Unfortunately, a provision found within Art. III § 20(1)-(3) of the Idaho constitution, which was amended in 1992, includes the following passage (emphasis added):

“No activities permitted by subsection (1) shall employ any form of casino gambling including, but not limited to, blackjack, craps, roulette, poker, baccarat, keno and slot machines, or employ any electronic or electromechanical imitation or simulation of any form of casino gambling.”

This language obviously doesn’t refer to the internet as we know it today, given the era in which it was written. Even so, many legal experts who specialize in iGaming issues believe that online gambling could very well be interpreted as “electronic or electromechanical imitation or simulation” of casino games.

And unlike most states which don’t adequately address online gambling, Idaho actually makes playing a banned game a misdemeanor under the state penal code. That means an online blackjack fan in Idaho could, theoretically, be charged with a crime for doubling down via their laptop.

Of course, no such cases have been recorded, and chances are good that they never will be. Unless state lawmakers choose to explicitly ban online gambling, the current “grey zone” status quo will remain in place, leaving players free to make their own choices from the barebones selection of US-facing operators.

There are many off-shore gambling sites that offer services to Idaho residents and some of them are very good options for people looking to gamble online. We list highest recommended below.

Idaho Gambling FAQ

What about home poker games and other “social” forms of gambling, surely these are allowed?

Unfortunately, they aren’t. Under section 18-3802 of the Idaho State Code, gamblers themselves are considered guilty of a misdemeanor crime if they:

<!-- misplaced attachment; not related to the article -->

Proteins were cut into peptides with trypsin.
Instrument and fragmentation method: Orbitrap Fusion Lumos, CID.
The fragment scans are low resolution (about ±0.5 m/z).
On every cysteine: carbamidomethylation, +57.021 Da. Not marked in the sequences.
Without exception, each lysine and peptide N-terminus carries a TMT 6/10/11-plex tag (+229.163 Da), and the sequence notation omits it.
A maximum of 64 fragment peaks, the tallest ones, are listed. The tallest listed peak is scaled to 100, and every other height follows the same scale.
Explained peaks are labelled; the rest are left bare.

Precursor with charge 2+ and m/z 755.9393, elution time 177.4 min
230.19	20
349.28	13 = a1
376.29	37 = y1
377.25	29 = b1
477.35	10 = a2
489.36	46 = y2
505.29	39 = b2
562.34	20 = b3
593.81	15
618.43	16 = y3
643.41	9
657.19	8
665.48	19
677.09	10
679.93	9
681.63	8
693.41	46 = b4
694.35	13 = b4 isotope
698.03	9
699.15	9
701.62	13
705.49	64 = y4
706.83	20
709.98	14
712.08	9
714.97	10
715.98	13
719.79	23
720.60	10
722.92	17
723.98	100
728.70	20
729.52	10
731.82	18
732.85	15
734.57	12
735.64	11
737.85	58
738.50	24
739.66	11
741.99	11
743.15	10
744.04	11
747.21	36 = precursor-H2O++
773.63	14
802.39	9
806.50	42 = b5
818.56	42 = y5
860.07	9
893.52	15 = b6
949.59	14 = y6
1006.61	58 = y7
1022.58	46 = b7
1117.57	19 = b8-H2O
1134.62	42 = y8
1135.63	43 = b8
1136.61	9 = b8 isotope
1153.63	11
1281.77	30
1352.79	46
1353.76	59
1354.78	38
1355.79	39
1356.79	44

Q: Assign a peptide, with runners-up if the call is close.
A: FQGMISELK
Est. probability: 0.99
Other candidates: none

“(a) Participates in gambling; or

(b) Knowingly permits any gambling to be played, conducted or dealt upon or in any real or personal property owned, rented, or under the control of the actor, whether in whole or in part.”

One might suspect that this statute would pertain to organized “poker clubs” and the like, quasi-businesses ran for the purpose of profit – and not your grandpa’s weekly Texas Hold’em tournament.

But you’d be wrong, as Idaho police are notorious for taking their constitutional duty to arrest all gamblers quite seriously. A search for “Idaho poker game arrest” will turn up countless stories, some dating back decades, involving hard-nosed local cops raiding a quiet home game.

Even elderly players are not immune to the dragnet, and while this aspect of the law is quite unpopular among ordinary people, Idaho authorities have continued their crackdown on illegal gambling rings without abatement.

I heard about a poker room opening at an Idaho tribal casino a few years back… what’s the story there?

Sure enough, the Coeur d’Alene tribe opened a small poker room in May of 2014 – only to be sued almost immediately by the state of Idaho. According to the state, the tribe was specifically prohibited from offering Class III games like poker, which the Idaho constitution defines as a game of chance and not skill.

The tribe appealed but lost their case in 2015 in front of the 9th Circuit U.S. Court of Appeals. To date, no further attempts to open tribal poker rooms have been made.

Curiously enough, the Idaho Lottery spreads several games which are directly inspired by poker game play, including one product which uses the following marketing language:

“Do you like high-stakes poker or the fast action of blackjack? What about good ole’ fashioned high card wins or just getting more fish than your buddy? Well if you do, then you’ll love ‘yours-beats-theirs’ or poker-style scratch games.”